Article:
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have a fabulous punch that is low in calories. You are getting your fruit in, you are working on eating healthy foods, or maybe if you want to bring a dessert, dried figs with dark chocolate chips and almonds, bake it in orange juice, that is just amazing and high in fiber and tastes like a total indulgence. You could also make a cake, but make it into cupcakes, make little cupcakes, like fairy cakes, and then someone could have one and you feel so satisfied especially if you use good ingredients. If you are using organic eggs, good King Arthur unbleached flour, and making things from scratch from real food, I think you are more satisfied and you do not need as much of it and it does not hurt to have a huge glass of water before you leave the house to go to a party.
Foss Claire, you are giving us some really great recipes here. Can you talk to the average person out there say who has never been a vegetarian cook or who has not tried to be adventurous with their cooking? Can you give us some clues as to how we start, how does one actually begin being a vegetarian or cooking like a vegetarian with healthy foods?
Criscuolo I think the easiest way is to transition, at the risk of using a totally non-vegetarian phrase, do not go cold turkey. You really want to gradually introduce changes into your diet, so for instance, if you are going to a party and you know there is going to be a lot of cheese and crackers and you want to bring something that has some cheese in it, bring something that is lower sodium and lower fat like a nice ricotta cottage cheese surrounded with slices of organic apples and drizzle it with honey and sliced toasted almonds. Also, when you are learning how to cook, go easy on yourself. Master one recipe and make that one recipe every single week until you are so good at it that you barely have to look at the recipe. If I am making lets say a soup, or I am making a sauce, and I am not sure if I want to change the herbs in it, what we do at the restaurant, and what my mom used to do, is we take little cups and set them out on the counter and then put a pinch of each herb inside each cup and then taste it and then you could try a new herb and you might say, you know, I do like curry after all, that is a spice, but maybe you do like tarragon after all or rosemary, and then if you do not like it you can say that is not going to work and you do not feel like you have made a mistake.
Chagpar Talking about all of these recipes and bringing these great dishes to your host’s home sounds fantastic, but all of us, around the holiday season in particular, but in life in general, we are really busy and I can imagine cancer survivors especially, people going through treatment, people who have just completed treatment, they have got a million other things that they are doing. How do you advise people to try to incorporate all of this great advice into what is otherwise a very chaotic and busy life?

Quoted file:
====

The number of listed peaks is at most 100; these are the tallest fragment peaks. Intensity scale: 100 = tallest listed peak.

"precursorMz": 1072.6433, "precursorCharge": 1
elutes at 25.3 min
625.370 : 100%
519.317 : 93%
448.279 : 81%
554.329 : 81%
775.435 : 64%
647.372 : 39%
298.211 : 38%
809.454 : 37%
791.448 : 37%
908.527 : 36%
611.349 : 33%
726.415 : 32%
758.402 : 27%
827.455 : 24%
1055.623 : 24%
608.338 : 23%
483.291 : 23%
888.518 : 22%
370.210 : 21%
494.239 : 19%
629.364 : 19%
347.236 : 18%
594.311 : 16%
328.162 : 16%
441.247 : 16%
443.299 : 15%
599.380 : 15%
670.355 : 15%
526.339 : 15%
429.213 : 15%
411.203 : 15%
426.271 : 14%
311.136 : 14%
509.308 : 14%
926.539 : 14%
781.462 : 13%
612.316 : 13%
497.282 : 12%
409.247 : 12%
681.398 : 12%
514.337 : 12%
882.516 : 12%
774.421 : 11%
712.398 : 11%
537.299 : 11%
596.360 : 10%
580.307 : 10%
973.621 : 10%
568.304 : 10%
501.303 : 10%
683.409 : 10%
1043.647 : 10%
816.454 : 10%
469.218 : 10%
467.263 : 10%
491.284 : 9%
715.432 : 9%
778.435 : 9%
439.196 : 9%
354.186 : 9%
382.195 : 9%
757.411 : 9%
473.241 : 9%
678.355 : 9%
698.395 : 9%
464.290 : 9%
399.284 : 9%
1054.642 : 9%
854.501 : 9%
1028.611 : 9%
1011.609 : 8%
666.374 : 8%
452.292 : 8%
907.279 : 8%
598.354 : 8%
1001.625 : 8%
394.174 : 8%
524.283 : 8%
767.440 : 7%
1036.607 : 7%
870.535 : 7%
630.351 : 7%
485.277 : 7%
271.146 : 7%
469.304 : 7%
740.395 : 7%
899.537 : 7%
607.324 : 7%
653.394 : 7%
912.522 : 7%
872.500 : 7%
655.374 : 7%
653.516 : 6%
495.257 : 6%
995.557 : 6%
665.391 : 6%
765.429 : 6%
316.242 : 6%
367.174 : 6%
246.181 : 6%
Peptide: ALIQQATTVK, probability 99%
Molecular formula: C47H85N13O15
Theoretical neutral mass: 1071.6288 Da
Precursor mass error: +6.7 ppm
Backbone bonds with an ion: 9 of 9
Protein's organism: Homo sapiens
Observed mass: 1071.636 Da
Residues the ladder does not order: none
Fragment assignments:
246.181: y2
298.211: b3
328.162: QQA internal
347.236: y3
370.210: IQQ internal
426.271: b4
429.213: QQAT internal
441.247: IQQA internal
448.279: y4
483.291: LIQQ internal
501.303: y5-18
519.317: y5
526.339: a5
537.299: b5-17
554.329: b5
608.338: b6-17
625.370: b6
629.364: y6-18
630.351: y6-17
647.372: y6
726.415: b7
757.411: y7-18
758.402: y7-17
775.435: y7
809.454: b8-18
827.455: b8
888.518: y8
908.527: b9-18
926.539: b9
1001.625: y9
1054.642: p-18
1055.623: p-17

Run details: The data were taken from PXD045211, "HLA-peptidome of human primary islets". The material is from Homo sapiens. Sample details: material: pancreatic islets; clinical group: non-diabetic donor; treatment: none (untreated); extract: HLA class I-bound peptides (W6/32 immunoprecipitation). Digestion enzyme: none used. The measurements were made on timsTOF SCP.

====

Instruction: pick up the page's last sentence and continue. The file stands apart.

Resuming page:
Harrigan That is one of the biggest obstacles, dealing with time management and it really starts with a good food shop and sitting down and taking the time to think about what you are eating, plan out some meals. Write out a good food shopping list and we do that at the Survivorship Clinic. We have food shopping lists that we share with people and encourage people to go into the grocery store, bring these healthy foods into their home and surround themselves and create a healthy food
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environment. Then it is easy to grab something on the go, because you are surrounded by healthy foods and I encourage them to create this healthy food environment in their home, in their car, as they are driving to work, in their office, so they have good food and healthy snacks in their drawer, so they always have it on hand and that way they are not skipping meals, which sets you up for overeating and for sugar cravings. But when you back it all up, it all comes down to a good food shop and making the time for that and people come to that realization and they see the value of that.
Foss How important is it for us to be shopping organic, to be buying organic meats or organic vegetables?
Criscuolo I think it is very important. We follow the guidelines of the Environmental Working Group at Claires, and of the Union for Concerned Scientists. I think that less pesticides has to be better, less fungicides and herbicides has to be better, and I know they are expensive, believe me I struggle with that at the restaurant, but you could save money other ways. Make your own yogurt. If you eat two cups of yogurt a day and you make your own yogurt, you could save a thousand dollars at the end of the year. So use that money towards it. Make your own cleaning supplies. I will give you the recipes; they are right on our website. I give it away for free and that will save you money and then you can put that money towards it, but I think it is very important for children, for adults, for people who are well, for people who are trying to be well.
Harrigan I would just like to add to that the Environmental Working Group does put out a list called the ‘Dirty Dozen’ where buying organic makes a difference. You do not have to buy organic across the board and for many people the cost of buying organic is prohibitive, and so rather than have them not eat fruits and vegetables because they feel they cannot afford organic, I do point out the ‘Dirty Dozen’ list, but also encourage them to practice good food safety with their produce, how to clean food, how to properly store it and that all decreases the risk of food borne illness. So there are ways around it, but I agree with Claire, the more we can do it the better but the cost sometimes gets in the way.